using "circ_tran" to show borrowing suggestions in HIP

One of the things we’re trying to do this year at Huddersfield is to make better use of our data archives:

…as each student goes through a library turnstile, data is written away…
…as each student borrows a book, more data is quietly written away…
…as each student uses an electronic resource, data is written away…
…as each student logs onto a PC, yet another piece of data is…

…okay, enough already – you get the idea!

We’re not particularly interested in what an individual student has done, but we’d like to see the broader pictures. For example, we open the Library 24/7 at certain times of the year (e.g. Easter) – we’d like to know more about the kinds of students who come in late at night and leave early the next morning:

  • are certain ethnic groups more likely to use the Library outside of the standard opening hours?
  • do we get more male or female students using the Library in the wee small hours?
  • are students coming in to use the computers, to issue/return items, or to sit quietly in a corner and study?

The answers to those kinds of questions tend to be found in several databases. The Sentry database tells us when someone entered the Library, but it doesn’t tell us if they are male or female, Asian or Caucasian – that kind is information is stored in the Student Records System. Also, the Sentry database doesn’t tell us what the student actually did – Circ transactions are in Horizon and PC usage info is stored in other databases.

So, long term we’re looking at ways of trying to combine data from all of those sources into meaningful and enlightening stats.

“What has this got to do with showing borrowing suggestions in HIP?”, I hear you ask!

Well, once I’d had a hunt around in our circ_tran table in Horizon, it seemed like a great use of all that historical Circ data would be to do an Amazon-like “patrons who borrowed this book also borrowed…”.

Before I proceed with the “how to”, I’ve got a hunch that not everyone has got a circ_tran table – it might be something that SirsiDynix needs to set for you, rather than a default table that ships with Horizon (can anyone confirm this?)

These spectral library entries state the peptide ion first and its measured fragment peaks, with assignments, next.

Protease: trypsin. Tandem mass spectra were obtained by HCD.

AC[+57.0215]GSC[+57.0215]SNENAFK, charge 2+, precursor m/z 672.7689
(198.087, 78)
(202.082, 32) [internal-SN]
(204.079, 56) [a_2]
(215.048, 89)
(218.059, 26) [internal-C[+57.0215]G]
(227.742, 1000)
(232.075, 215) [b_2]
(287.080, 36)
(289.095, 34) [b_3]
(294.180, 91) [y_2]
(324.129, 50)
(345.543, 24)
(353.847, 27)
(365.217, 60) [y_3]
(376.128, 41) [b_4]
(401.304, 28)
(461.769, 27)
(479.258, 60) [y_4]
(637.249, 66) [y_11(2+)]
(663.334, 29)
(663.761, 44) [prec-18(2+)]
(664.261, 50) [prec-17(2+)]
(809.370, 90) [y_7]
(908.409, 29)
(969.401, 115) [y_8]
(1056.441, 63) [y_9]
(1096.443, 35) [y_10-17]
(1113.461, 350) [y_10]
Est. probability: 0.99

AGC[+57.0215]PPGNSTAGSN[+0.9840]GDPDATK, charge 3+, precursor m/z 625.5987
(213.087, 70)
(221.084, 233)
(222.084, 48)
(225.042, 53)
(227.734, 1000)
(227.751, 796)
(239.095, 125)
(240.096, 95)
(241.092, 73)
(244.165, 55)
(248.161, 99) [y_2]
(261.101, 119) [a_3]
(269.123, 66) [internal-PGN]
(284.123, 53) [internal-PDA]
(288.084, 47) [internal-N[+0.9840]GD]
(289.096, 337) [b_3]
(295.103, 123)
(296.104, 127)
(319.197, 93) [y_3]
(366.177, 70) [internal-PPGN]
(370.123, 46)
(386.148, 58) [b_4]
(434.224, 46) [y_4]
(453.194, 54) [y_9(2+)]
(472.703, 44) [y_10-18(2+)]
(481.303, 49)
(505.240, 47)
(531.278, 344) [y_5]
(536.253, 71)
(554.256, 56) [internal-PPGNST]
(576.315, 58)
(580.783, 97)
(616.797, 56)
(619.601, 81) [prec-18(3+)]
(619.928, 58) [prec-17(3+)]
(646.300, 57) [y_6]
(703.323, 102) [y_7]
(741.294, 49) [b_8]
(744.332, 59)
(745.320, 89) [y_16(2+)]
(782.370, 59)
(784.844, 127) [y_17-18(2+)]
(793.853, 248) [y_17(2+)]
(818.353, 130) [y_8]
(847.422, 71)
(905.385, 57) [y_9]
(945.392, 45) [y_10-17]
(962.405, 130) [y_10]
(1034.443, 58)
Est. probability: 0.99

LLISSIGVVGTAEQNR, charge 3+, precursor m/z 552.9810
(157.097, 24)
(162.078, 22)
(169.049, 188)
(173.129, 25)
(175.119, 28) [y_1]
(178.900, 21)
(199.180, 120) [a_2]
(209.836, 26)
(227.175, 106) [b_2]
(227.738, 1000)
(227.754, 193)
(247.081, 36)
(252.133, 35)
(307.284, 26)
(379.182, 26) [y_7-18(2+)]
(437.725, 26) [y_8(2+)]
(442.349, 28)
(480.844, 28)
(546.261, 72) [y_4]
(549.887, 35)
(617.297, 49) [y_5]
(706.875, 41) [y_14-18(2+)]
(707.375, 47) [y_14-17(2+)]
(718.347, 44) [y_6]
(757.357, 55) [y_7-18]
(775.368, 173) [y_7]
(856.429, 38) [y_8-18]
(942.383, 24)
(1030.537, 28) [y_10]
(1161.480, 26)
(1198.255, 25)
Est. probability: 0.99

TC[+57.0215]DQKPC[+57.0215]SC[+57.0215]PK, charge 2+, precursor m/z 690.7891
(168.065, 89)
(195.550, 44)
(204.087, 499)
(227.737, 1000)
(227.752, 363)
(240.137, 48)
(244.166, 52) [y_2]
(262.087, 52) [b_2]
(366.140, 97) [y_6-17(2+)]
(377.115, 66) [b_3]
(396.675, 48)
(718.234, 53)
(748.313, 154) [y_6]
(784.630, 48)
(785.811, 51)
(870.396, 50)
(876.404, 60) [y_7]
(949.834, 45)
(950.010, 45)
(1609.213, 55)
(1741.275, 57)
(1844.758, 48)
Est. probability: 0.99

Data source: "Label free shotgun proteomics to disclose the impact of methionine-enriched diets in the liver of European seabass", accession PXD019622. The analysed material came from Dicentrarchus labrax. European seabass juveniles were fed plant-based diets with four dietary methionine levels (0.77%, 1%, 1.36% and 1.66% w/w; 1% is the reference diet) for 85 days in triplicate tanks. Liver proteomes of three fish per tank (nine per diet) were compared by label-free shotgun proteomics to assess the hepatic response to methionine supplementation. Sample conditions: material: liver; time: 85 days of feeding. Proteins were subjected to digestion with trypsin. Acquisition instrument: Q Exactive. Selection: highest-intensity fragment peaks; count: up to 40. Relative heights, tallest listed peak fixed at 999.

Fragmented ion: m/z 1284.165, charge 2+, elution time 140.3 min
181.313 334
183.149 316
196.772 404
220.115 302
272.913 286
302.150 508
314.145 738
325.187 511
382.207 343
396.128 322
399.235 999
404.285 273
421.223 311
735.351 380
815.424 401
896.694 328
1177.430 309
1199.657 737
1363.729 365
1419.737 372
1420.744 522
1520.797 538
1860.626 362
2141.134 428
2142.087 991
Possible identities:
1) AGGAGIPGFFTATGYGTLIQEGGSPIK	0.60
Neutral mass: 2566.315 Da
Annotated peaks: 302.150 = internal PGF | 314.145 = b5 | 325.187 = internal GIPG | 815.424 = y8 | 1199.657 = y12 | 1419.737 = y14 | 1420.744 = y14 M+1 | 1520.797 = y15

The circ_tran table contains (amongst other things) two very useful bits of information – the borrower# and the item# of the item they borrowed. You can use the item# to look up the bib# of that item (using the item table).

Once you’ve got the borrower# and bib#, you can use that to create two lists of data:

  • a list of all the bib#s that a specific borrower has ever borrowed
  • a list of all the borrower#s who have borrowed a specific bib#

To build the list of borrowing suggestions, you start with a bib# and:

  • 1) build the list of all the borrower#s who have borrowed that bib#
  • 2) for each of those borrower#s, compile all the bib#s of all the items they’ve borrowed to a single big list of bib#s
  • 3) take that big list and count how many times each bib# appears in the list
  • 4) sort your list of individual bib#s by the count of how many times they appear in the big list

…those bib#s that appear the most times in the big list are therefore the most appropriate ones to suggest.

Unfortunately those 4 steps can take some serious CPU time, so it’s not possible to do it on the fly as each of your patrons brings up a full bib page in HIP. Therefore, you need to pre-process each of your bib#s to generate a list of other suggested bib#s.

I wrote a Perl script this evening (which I’ll make available soon) that slurps up the entire circ_tran table into your PCs memory and then processes each of the bib#s to create up to 10 other suggested bib#s. Each of those suggestions is then pumped into a MySQL database where it will sit until a patron views that bib#s page in HIP.

A single line of JavaScript added to the fullnonmarcbib.xsl stylesheet then pulls in dynamic content from a Perl CGI script. That CGI script simply fetches the list of suggested bib#s from the MySQL database, quickly runs them via the title table in Horizon, and then displays a random selection of them underneath the copy/holding info:

click to view larger image

The only real drawback is that it’s not working with your circ_tran data in real time – the list of 10 possible suggestions per bib# won’t change until I run the slurping Perl script again to rebuild all of the suggestions. On our database of 2,046,180 circ_tran entries, that took about 3 hours to process. So, in theory, you could schedule it to run once a week or once a month.